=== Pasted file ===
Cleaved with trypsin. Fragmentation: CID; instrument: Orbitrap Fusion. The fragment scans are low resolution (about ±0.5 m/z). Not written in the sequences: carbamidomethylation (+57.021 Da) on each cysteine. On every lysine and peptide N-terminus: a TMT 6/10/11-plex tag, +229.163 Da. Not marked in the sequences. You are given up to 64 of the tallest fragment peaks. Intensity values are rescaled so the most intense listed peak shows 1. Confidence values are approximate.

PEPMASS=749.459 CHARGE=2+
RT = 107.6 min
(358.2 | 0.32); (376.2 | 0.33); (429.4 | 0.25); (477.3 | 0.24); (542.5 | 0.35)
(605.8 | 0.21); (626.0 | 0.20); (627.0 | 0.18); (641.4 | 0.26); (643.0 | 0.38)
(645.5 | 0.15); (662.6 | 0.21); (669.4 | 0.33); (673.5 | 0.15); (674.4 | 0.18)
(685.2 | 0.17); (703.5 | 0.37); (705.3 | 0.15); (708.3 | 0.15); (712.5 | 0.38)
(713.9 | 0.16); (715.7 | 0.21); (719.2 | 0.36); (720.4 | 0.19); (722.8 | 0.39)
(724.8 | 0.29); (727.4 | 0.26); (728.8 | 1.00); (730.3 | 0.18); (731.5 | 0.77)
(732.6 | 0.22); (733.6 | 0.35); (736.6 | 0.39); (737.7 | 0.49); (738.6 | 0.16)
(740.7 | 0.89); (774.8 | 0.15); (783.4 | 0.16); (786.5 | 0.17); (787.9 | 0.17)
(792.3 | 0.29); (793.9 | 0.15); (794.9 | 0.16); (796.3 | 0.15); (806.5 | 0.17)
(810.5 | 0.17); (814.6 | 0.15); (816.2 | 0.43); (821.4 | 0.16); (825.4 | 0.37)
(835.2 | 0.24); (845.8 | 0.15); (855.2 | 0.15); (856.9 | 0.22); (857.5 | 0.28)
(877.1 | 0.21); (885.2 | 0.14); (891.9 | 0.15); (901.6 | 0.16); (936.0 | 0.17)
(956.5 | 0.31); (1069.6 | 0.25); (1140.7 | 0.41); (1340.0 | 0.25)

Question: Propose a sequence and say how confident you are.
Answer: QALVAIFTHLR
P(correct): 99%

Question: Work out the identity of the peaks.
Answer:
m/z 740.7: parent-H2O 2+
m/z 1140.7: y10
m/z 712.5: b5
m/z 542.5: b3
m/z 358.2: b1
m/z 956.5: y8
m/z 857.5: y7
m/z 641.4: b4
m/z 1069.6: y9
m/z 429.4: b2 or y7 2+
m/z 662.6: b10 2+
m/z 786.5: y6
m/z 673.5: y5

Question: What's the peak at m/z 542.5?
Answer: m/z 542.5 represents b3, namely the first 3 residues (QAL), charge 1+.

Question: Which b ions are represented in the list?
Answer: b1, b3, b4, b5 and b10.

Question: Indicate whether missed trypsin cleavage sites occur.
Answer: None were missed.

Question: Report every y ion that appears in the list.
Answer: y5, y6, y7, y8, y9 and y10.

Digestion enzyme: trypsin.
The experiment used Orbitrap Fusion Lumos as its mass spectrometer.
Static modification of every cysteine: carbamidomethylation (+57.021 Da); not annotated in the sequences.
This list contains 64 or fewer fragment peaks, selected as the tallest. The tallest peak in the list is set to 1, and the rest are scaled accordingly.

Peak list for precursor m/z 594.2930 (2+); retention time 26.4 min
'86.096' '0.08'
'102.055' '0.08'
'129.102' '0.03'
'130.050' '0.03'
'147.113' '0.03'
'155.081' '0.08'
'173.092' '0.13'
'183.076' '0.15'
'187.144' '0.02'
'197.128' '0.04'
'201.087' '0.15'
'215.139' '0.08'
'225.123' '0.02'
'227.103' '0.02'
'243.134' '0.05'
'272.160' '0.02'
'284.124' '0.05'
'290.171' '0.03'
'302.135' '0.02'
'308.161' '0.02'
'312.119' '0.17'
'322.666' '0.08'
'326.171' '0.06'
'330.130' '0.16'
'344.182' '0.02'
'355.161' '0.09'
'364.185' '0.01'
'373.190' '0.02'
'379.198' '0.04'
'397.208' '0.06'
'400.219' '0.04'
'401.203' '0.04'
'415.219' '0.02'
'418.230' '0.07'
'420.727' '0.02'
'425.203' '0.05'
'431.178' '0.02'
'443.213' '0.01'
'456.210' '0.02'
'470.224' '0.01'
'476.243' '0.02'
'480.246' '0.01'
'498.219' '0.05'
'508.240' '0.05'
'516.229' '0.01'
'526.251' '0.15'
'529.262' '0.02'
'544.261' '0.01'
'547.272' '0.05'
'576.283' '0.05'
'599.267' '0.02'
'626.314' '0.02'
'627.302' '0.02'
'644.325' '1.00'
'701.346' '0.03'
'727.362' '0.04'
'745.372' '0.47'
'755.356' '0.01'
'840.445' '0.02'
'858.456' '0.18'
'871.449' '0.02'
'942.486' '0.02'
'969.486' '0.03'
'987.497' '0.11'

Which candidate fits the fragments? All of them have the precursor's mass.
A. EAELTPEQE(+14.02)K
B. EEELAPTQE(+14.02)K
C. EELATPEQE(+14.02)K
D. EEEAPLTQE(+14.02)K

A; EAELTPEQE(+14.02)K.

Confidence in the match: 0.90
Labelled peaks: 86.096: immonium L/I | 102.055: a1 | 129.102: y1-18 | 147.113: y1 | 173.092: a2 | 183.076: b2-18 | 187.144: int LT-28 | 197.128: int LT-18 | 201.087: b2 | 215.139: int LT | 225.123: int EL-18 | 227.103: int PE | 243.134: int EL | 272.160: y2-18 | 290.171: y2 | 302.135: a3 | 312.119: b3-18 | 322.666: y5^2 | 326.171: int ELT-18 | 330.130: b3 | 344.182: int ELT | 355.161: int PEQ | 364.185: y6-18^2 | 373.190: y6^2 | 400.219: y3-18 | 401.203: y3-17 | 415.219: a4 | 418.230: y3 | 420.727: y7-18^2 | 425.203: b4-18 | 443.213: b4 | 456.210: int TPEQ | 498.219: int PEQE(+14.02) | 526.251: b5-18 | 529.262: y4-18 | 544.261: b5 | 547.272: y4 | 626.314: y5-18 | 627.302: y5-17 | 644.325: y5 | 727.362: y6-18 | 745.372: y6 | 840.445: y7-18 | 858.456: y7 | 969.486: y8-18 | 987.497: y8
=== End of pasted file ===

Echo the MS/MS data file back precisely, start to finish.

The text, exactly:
Cleaved with trypsin. Fragmentation: CID; instrument: Orbitrap Fusion. The fragment scans are low resolution (about ±0.5 m/z). Not written in the sequences: carbamidomethylation (+57.021 Da) on each cysteine. On every lysine and peptide N-terminus: a TMT 6/10/11-plex tag, +229.163 Da. Not marked in the sequences. You are given up to 64 of the tallest fragment peaks. Intensity values are rescaled so the most intense listed peak shows 1. Confidence values are approximate.

PEPMASS=749.459 CHARGE=2+
RT = 107.6 min
(358.2 | 0.32); (376.2 | 0.33); (429.4 | 0.25); (477.3 | 0.24); (542.5 | 0.35)
(605.8 | 0.21); (626.0 | 0.20); (627.0 | 0.18); (641.4 | 0.26); (643.0 | 0.38)
(645.5 | 0.15); (662.6 | 0.21); (669.4 | 0.33); (673.5 | 0.15); (674.4 | 0.18)
(685.2 | 0.17); (703.5 | 0.37); (705.3 | 0.15); (708.3 | 0.15); (712.5 | 0.38)
(713.9 | 0.16); (715.7 | 0.21); (719.2 | 0.36); (720.4 | 0.19); (722.8 | 0.39)
(724.8 | 0.29); (727.4 | 0.26); (728.8 | 1.00); (730.3 | 0.18); (731.5 | 0.77)
(732.6 | 0.22); (733.6 | 0.35); (736.6 | 0.39); (737.7 | 0.49); (738.6 | 0.16)
(740.7 | 0.89); (774.8 | 0.15); (783.4 | 0.16); (786.5 | 0.17); (787.9 | 0.17)
(792.3 | 0.29); (793.9 | 0.15); (794.9 | 0.16); (796.3 | 0.15); (806.5 | 0.17)
(810.5 | 0.17); (814.6 | 0.15); (816.2 | 0.43); (821.4 | 0.16); (825.4 | 0.37)
(835.2 | 0.24); (845.8 | 0.15); (855.2 | 0.15); (856.9 | 0.22); (857.5 | 0.28)
(877.1 | 0.21); (885.2 | 0.14); (891.9 | 0.15); (901.6 | 0.16); (936.0 | 0.17)
(956.5 | 0.31); (1069.6 | 0.25); (1140.7 | 0.41); (1340.0 | 0.25)

Question: Propose a sequence and say how confident you are.
Answer: QALVAIFTHLR
P(correct): 99%

Question: Work out the identity of the peaks.
Answer:
m/z 740.7: parent-H2O 2+
m/z 1140.7: y10
m/z 712.5: b5
m/z 542.5: b3
m/z 358.2: b1
m/z 956.5: y8
m/z 857.5: y7
m/z 641.4: b4
m/z 1069.6: y9
m/z 429.4: b2 or y7 2+
m/z 662.6: b10 2+
m/z 786.5: y6
m/z 673.5: y5

Question: What's the peak at m/z 542.5?
Answer: m/z 542.5 represents b3, namely the first 3 residues (QAL), charge 1+.

Question: Which b ions are represented in the list?
Answer: b1, b3, b4, b5 and b10.

Question: Indicate whether missed trypsin cleavage sites occur.
Answer: None were missed.

Question: Report every y ion that appears in the list.
Answer: y5, y6, y7, y8, y9 and y10.

Digestion enzyme: trypsin.
The experiment used Orbitrap Fusion Lumos as its mass spectrometer.
Static modification of every cysteine: carbamidomethylation (+57.021 Da); not annotated in the sequences.
This list contains 64 or fewer fragment peaks, selected as the tallest. The tallest peak in the list is set to 1, and the rest are scaled accordingly.

Peak list for precursor m/z 594.2930 (2+); retention time 26.4 min
'86.096' '0.08'
'102.055' '0.08'
'129.102' '0.03'
'130.050' '0.03'
'147.113' '0.03'
'155.081' '0.08'
'173.092' '0.13'
'183.076' '0.15'
'187.144' '0.02'
'197.128' '0.04'
'201.087' '0.15'
'215.139' '0.08'
'225.123' '0.02'
'227.103' '0.02'
'243.134' '0.05'
'272.160' '0.02'
'284.124' '0.05'
'290.171' '0.03'
'302.135' '0.02'
'308.161' '0.02'
'312.119' '0.17'
'322.666' '0.08'
'326.171' '0.06'
'330.130' '0.16'
'344.182' '0.02'
'355.161' '0.09'
'364.185' '0.01'
'373.190' '0.02'
'379.198' '0.04'
'397.208' '0.06'
'400.219' '0.04'
'401.203' '0.04'
'415.219' '0.02'
'418.230' '0.07'
'420.727' '0.02'
'425.203' '0.05'
'431.178' '0.02'
'443.213' '0.01'
'456.210' '0.02'
'470.224' '0.01'
'476.243' '0.02'
'480.246' '0.01'
'498.219' '0.05'
'508.240' '0.05'
'516.229' '0.01'
'526.251' '0.15'
'529.262' '0.02'
'544.261' '0.01'
'547.272' '0.05'
'576.283' '0.05'
'599.267' '0.02'
'626.314' '0.02'
'627.302' '0.02'
'644.325' '1.00'
'701.346' '0.03'
'727.362' '0.04'
'745.372' '0.47'
'755.356' '0.01'
'840.445' '0.02'
'858.456' '0.18'
'871.449' '0.02'
'942.486' '0.02'
'969.486' '0.03'
'987.497' '0.11'

Which candidate fits the fragments? All of them have the precursor's mass.
A. EAELTPEQE(+14.02)K
B. EEELAPTQE(+14.02)K
C. EELATPEQE(+14.02)K
D. EEEAPLTQE(+14.02)K

A; EAELTPEQE(+14.02)K.

Confidence in the match: 0.90
Labelled peaks: 86.096: immonium L/I | 102.055: a1 | 129.102: y1-18 | 147.113: y1 | 173.092: a2 | 183.076: b2-18 | 187.144: int LT-28 | 197.128: int LT-18 | 201.087: b2 | 215.139: int LT | 225.123: int EL-18 | 227.103: int PE | 243.134: int EL | 272.160: y2-18 | 290.171: y2 | 302.135: a3 | 312.119: b3-18 | 322.666: y5^2 | 326.171: int ELT-18 | 330.130: b3 | 344.182: int ELT | 355.161: int PEQ | 364.185: y6-18^2 | 373.190: y6^2 | 400.219: y3-18 | 401.203: y3-17 | 415.219: a4 | 418.230: y3 | 420.727: y7-18^2 | 425.203: b4-18 | 443.213: b4 | 456.210: int TPEQ | 498.219: int PEQE(+14.02) | 526.251: b5-18 | 529.262: y4-18 | 544.261: b5 | 547.272: y4 | 626.314: y5-18 | 627.302: y5-17 | 644.325: y5 | 727.362: y6-18 | 745.372: y6 | 840.445: y7-18 | 858.456: y7 | 969.486: y8-18 | 987.497: y8